This student strikes me as an Intuitive because when we did classwork I noticed he would often begin immediately without waiting for my directions and he did request to make changes in his caddy project.  I allowed him some exceptions because he brought up a good argument for why he wanted to make these changes. 

            It is pretty clear that this student is a Feeler was challenging for me.  I had to lean more toward Feeling thought.  He strikes me as a sensitive person who often looks out for the underdog.  He also did seek my feedback quite often to make sure he was doing things correctly.  I also think that this person is good at relating lessons and assignments to the needs of people.  I always have students do a project reflection when they’re finished with their project to express what they’ve learned and might change in the future.  I also ask them how they would market this product to consumers.  This student was able to give such a clear explanation of this. 

Determining whether this student is Judging or Perceiving was challenging.  He doesn’t really clearly exemplify most of these traits.  I am leaning more towards judging, but I might be wrong.  He seems like he is a student who plans things out and likes to know what to expect, but I don’t think that he rushes through work or necessarily minds changes in schedules.  He strikes me more as a J because I don’t see him as a student who would wait until the last minute to tell his parents that something is due or appear to be working without getting anything done.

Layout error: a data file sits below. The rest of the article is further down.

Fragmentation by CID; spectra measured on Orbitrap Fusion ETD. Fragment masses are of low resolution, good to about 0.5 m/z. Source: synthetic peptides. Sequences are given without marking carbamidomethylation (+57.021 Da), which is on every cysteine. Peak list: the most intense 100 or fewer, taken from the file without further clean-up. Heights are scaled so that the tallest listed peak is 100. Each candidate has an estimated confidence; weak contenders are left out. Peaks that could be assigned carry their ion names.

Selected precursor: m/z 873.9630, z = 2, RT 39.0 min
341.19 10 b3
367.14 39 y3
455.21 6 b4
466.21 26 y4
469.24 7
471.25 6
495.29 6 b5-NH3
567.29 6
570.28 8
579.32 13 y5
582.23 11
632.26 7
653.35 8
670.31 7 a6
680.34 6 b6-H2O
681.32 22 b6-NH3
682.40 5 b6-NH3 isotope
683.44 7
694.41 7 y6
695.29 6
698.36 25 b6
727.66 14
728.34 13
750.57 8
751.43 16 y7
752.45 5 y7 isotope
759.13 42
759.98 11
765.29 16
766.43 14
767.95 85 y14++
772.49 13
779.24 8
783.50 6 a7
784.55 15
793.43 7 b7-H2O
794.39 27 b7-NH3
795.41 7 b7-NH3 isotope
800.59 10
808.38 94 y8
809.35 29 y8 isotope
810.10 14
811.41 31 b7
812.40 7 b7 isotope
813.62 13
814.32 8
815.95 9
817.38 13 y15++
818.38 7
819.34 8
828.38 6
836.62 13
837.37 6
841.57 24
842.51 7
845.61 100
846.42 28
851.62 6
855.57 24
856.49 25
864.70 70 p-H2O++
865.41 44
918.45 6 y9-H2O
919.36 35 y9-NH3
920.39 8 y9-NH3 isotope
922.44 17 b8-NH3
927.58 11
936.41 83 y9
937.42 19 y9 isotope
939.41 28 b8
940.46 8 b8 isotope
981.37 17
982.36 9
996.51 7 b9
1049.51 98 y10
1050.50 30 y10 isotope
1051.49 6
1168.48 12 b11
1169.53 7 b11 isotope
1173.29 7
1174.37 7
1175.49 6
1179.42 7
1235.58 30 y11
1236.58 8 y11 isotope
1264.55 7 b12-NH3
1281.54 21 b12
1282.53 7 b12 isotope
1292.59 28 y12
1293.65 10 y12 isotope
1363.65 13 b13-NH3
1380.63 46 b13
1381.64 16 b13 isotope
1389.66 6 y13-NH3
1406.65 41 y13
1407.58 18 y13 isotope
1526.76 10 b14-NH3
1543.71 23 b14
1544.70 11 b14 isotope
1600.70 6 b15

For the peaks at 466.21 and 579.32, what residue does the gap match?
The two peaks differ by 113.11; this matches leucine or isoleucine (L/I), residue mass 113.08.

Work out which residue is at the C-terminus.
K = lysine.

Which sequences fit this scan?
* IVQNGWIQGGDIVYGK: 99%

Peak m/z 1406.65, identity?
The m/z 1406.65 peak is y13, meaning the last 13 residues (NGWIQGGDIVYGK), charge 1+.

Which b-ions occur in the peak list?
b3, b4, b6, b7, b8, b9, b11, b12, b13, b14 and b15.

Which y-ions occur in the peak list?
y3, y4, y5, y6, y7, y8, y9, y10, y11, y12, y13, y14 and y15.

This student did very well on both the written assignments and the hands-on woodworking project in my class.  He was generally quiet, polite did not interrupt, is a sweet, and kind young man. 

When I chose these two students I didn’t really think too much about them other than that they were total opposites and I felt like I could easily identify them the best out of my students right now.  I didn’t begin analyzing their types until I really got to thinking about them and how they were in my class. 

One response to “Hypothesizing Students Types Through Observation

  1. Isn’t it fascinating how the annoying traits we see in others turn out to be those we share? Many people are not able to see those “faults” in themselves, so you are way ahead of a lot of people in that department!

    Regarding the “delayed participation” of the introverted student, that’s likely because introverts have to think BEFORE they speak, (as opposed to the extraverts who don’t know what they think until it comes out of their mouths). That’s why it’s a good idea for extraverted teachers to allow a possibly uncomfortable amount of wait time between asking a question and calling on someone for an answer. It levels the playing field for those students who need a bit of time to think.

    Based on what you have described, it sounds likely that the second student could very well be a J due to the amount of evidence you were able to collect about his Feeling function. That’s because Js extravert their T or F, so that’s what you would see. And as an introvert, his dominant function would be the N, and it sounds like he’s pretty solid there but tends to hide it.

    Sounds like you’ve gained a clear understanding of the differences among types. Yay!